In the 12th century Wislica became an important centre of court, intellectual and political life. It was given the status of outstanding cultural centre by the wife of prince Casimir the Just. In the years 1166-1173 the town was the capital of the duchy of Wislica. This is probably when the truly royal, unique in Poland, residential complex consisting two big palaces and the additional round chapels was erected. Also another church was founded. Its remains are hidden in Basilica vaults among the relicts of third Wislica's sanctuary. Their discoveries turned out to be a great sensation, especially the floor of the burial crypt of the first Romanesque church built in this place around 1170. It is the priceless work of the art and monument of Romanesque style.

Located in the burial crypt of the 12th-century church, so-called Slab of Orants is a gypsum panel with engravings filled with black paste mixed with charcoal. It's showing two fields with plain figures separated and surrounded by decorated strips fringes, showing mythological creatures: griffins, a female centaur and the tree of life. Probably the figures represents prince Henry of Sandomierz and Kazimir the Just with their families. It is also a burial place of Henry of Sandomierz. The church with Slab of Orants was replaced in the 13th century by bigger, three-aisled basilica. Its remains are still visible in the vaults and are represented by decorative ceramic floor.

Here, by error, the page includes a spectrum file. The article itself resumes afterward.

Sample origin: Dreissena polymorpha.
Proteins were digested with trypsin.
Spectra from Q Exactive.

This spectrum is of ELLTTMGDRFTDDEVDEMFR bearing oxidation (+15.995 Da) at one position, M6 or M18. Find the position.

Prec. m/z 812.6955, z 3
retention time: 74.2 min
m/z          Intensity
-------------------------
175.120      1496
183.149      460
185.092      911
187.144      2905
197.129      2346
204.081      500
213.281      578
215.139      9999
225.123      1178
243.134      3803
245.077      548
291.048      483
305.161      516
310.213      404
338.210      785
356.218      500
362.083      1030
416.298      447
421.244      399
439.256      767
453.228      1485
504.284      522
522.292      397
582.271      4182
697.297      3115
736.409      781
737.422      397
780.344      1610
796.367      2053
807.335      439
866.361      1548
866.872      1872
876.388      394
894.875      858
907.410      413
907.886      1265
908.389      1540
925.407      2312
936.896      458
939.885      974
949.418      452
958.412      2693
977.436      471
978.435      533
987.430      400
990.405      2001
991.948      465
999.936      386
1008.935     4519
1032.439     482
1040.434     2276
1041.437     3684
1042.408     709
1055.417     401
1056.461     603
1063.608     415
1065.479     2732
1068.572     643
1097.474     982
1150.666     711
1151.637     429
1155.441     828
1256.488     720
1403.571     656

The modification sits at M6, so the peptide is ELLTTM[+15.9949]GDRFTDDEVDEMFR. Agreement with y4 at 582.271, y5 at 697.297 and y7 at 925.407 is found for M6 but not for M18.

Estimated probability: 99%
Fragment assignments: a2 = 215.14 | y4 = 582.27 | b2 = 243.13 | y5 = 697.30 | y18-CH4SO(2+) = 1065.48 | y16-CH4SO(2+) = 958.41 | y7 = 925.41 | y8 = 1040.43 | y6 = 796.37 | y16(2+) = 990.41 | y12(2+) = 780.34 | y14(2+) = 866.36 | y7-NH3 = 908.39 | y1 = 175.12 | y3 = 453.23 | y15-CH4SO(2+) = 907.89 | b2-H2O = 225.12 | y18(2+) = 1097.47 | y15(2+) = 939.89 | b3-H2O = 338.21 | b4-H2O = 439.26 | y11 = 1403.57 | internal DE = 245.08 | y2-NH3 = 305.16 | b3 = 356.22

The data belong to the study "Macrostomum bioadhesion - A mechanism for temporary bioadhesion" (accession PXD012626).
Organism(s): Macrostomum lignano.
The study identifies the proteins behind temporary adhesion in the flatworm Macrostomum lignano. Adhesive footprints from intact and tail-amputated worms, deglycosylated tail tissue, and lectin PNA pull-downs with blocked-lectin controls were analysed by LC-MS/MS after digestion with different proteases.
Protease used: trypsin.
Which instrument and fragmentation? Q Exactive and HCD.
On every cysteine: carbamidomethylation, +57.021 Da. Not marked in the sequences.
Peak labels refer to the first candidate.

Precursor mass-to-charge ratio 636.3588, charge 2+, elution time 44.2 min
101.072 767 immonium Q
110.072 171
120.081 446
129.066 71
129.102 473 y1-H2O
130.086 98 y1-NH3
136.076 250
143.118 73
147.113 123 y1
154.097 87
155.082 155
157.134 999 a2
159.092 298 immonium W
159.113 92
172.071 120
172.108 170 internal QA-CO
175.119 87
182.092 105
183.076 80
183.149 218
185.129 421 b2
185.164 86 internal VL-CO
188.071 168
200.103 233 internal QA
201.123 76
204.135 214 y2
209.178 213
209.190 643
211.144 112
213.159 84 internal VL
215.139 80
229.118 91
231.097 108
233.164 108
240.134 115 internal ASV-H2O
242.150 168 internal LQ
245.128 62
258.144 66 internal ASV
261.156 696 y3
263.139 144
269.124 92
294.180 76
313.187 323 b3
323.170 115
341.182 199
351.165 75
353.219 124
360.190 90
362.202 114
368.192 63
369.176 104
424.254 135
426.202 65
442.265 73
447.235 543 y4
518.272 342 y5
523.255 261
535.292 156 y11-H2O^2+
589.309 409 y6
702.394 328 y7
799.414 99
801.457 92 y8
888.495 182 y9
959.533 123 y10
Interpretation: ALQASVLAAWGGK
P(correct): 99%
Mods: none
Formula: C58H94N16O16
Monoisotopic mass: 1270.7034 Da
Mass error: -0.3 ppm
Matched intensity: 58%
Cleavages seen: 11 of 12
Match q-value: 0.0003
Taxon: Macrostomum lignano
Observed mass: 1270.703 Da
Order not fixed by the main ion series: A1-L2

Around half of 14th century another church was erected by king Casimir the Great. It is a beautiful example of the Gothic style in architecture while the most precious buildings of its kind in southern Poland. Also, it is a finest example of very rare two-aisled type churches. The Basilica interior is richly decorated by precious and unique wall paintings. They were commissioned around 1400 by king Vladislau Jagiello in his favourite Ruthenian-Byzantine style. Next to the basilica two buildings founded by Jan Dlugosz has been preserved. In 1442 he became a cantor in the Wislica church and two years later its curator. Around 1460 he founded the belfry and a building for 12 canons an 12 assistant curates, which is today a rare monument of medieval residential architecture.

Wislica was granted charter rights by king Władysław I the Elbow-high in 1326. Since this time it was a place of frequent political gatherings, as well as the place of reading out of Wislica Statutes. His son, King Casimir the Great built the towns fortified walls with three gates and the castle which was later pulled down. The town's spacious layout changed in those years. The new center of Wislica was located on the commercial route, so-called Via Salis. New bridges on the river Nida were constructed. Wislica was granted important privileges, toll customs on the bridges, the exemption of towns people custom duties and the right of storing salt. The brewery of Wislica was known as producing the excellent beer, which was delivered to Kraków for the royal table.